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To: MizSterious; rebdov; Nix 2; green lantern; BeOSUser; Brad's Gramma; dreadme; Turk2; Squantos; ...
Ping
2 posted on 07/14/2003 2:49:07 PM PDT by knighthawk (We all want to touch a rainbow, but singers and songs will never change it alone. We are calling you)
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To: All


SHOW JIM THE MONEY!!!!


3 posted on 07/14/2003 2:51:54 PM PDT by Support Free Republic (Your support keeps Free Republic going strong!)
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To: knighthawk
"It was as if somebody was sitting among us and recording our actions''

It wasn't "as if." There were among them and recording their actions.

4 posted on 07/14/2003 2:52:26 PM PDT by Catspaw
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To: knighthawk
...an Oak Lawn man charged last week with being an unregistered agent of the Iraqi government.

Much too close to home.

5 posted on 07/14/2003 2:56:36 PM PDT by facedown (Armed in the Heartland)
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To: knighthawk
This could just be the tip of the iceberg.

Prairie
6 posted on 07/14/2003 2:59:47 PM PDT by prairiebreeze (I'm a monthly donor to FRee Republic. And proud of it!)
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To: facedown
Much too close to home.

Eyup!

Prairie

7 posted on 07/14/2003 3:00:24 PM PDT by prairiebreeze (I'm a monthly donor to FRee Republic. And proud of it!)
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To: knighthawk
The FBI was completely oblivious to these people, and somehow I doubt that they are giving them all that much attention now.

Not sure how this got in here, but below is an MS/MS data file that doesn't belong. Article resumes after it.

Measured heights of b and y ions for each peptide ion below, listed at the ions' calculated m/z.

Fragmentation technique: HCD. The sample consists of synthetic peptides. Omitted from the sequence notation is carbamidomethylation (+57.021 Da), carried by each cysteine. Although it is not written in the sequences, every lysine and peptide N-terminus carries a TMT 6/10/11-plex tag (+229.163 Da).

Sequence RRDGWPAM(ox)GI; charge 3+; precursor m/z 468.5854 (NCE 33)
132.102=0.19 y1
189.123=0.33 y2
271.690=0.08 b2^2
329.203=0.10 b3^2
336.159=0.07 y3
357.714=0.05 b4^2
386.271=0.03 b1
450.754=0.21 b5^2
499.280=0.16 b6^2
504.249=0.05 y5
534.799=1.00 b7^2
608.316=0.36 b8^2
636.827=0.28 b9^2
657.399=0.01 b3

Presumably there are similar networks sponsored by Syria, by the Saudis, by Egypt, and by other Muslim countries. Not to speak of China.

It's too bad the FBI has shown so little interest in doing its job.
8 posted on 07/14/2003 3:01:43 PM PDT by Cicero (Marcus Tullius)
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To: facedown
Waaaay too close to home--considering most of the Chicago area is either in Wisconsin Dells, in Door County & elsewhere in Packerland at this time of year.
9 posted on 07/14/2003 3:08:45 PM PDT by Catspaw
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To: Cicero
It's too bad the FBI has shown so little interest in doing its job.

They were too busy making all the PSA's that end with "and that's what's happening in your FBI today." /sarcasm

10 posted on 07/14/2003 3:09:57 PM PDT by Freee-dame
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To: knighthawk
bump for later reading
11 posted on 07/14/2003 3:10:33 PM PDT by Calpernia (Remember the three R's: Respect for self; Respect for others; Responsibility for all your actions.)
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To: prairiebreeze
This could just be the tip of the iceberg.

Yup. Think Oklahoma City.

12 posted on 07/14/2003 3:16:26 PM PDT by Publius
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To: Gabrielle Reilly
Yikes.
Read later.
13 posted on 07/14/2003 3:17:39 PM PDT by Gabrielle Reilly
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To: knighthawk